Angelina Pivarnick, a "Jersey Shore" reality star turned emergency medical technician, filed a gender discrimination lawsuit against the city of New York, where she's been working as an emergency responder since 2016, a court document shows.
In the suit filed Monday, Pivarnick alleges she was sexually harassed by two supervisors while working for the New York City Fire Department's Bureau of Emergency Medical Services on Staten Island and retaliated against for filing internal complaints.
In the complaint, Pivarnick says she was the victim of "unwelcome sexual advances, degrading comments about her body, vulgar sexual comments, inappropriate questions about her private relationships and, in one instance, the groping of an intimate part of her body without her consent."
Lt. Jonathan Schechter, the complaint alleges, repeatedly texted Pivarnick about her body and made advances. The complaint says that on one particular occasion, Pivarnick met Schechter in a parking lot outside the station and "grabbed and squeezed her buttocks, putting his hand so low that he also made contact with her vaginal area."
According to the complaint, "Pivarnick made it clear that he should never touch her." After she left, Schechter allegedly sent her a text that read, "That ass! If you only knew the thoughts in my mind."
Pivarnick was inspired to become an EMT by her aunt, who held the same job, and other members of her family who were firefighters, according to the complaint. Shortly after completing her training with the FDNY, she was injured on the job in November 2016 before returning to the job in the summer of 2017. She was reinjured, according to the complaint, in November 2017 and returned to work in March 2018, reinstated to light duty. It was during that light duty, she alleges, that she was harassed by Lt. David Rudnitzky, who is not a defendant in the case but was named in the lawsuit. In 2018, Pivarnick appeared on several episodes of a "Jersey Shore" revival. She originally appeared in the first two seasons of the show, in 2009 and 2010.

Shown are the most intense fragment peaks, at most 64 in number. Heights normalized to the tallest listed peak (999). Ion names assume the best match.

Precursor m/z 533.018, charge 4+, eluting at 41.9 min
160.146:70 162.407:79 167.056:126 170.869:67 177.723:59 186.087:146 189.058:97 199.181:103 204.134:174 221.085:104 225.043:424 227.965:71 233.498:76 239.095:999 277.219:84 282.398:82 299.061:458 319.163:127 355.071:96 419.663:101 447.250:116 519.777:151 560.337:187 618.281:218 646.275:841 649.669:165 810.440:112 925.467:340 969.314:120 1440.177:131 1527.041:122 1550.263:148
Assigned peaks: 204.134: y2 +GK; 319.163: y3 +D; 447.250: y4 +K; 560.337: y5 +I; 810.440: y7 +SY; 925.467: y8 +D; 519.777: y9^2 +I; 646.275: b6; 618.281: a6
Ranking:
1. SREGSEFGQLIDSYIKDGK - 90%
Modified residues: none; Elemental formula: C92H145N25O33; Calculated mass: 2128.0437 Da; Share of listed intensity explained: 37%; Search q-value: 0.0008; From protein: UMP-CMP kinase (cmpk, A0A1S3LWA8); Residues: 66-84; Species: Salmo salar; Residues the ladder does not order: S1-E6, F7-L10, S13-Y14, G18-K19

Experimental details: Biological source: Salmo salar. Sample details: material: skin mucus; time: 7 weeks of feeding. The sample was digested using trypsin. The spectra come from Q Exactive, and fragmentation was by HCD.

The complaint says Rudnitzky spoke to her at work "in sexually graphic and vulgar terms," asking her about her sex life in front of other coworkers. According to the complaint, in one instance Rudnitzky asked Pivarnick, in front of one of her male EMT colleagues "how many guys on Jersey Shore" she had had sex with (using more vulgar language).
Phone calls to Schechter and Rudnitzky went unreturned Wednesday.
The FDNY referred CNN to the City Law Department and spokesperson Nick Paolucci told CNN it will review the case.
According to the lawsuit, Pivarnick filed a complaint with the FDNY's Equal Employment Opportunity Office (EEOO) against both men, and in the case against Rudnitzky, the EEOO office informed her it found "credible and corroborating evidence" and would refer Rudnitsky for the "appropriate discipline." Rudnitzky would also receive counseling about workplace behavior according to the complaint. According to the complaint, Pivarnick also received a letter from EEOO which acknowledged "sufficient credible and corroborating evidence" that Schechter too engaged in discriminatory conduct. CNN has not independently verified the existence of the EEOO letters.
Pivarnick is requesting a jury trial and asking for damages.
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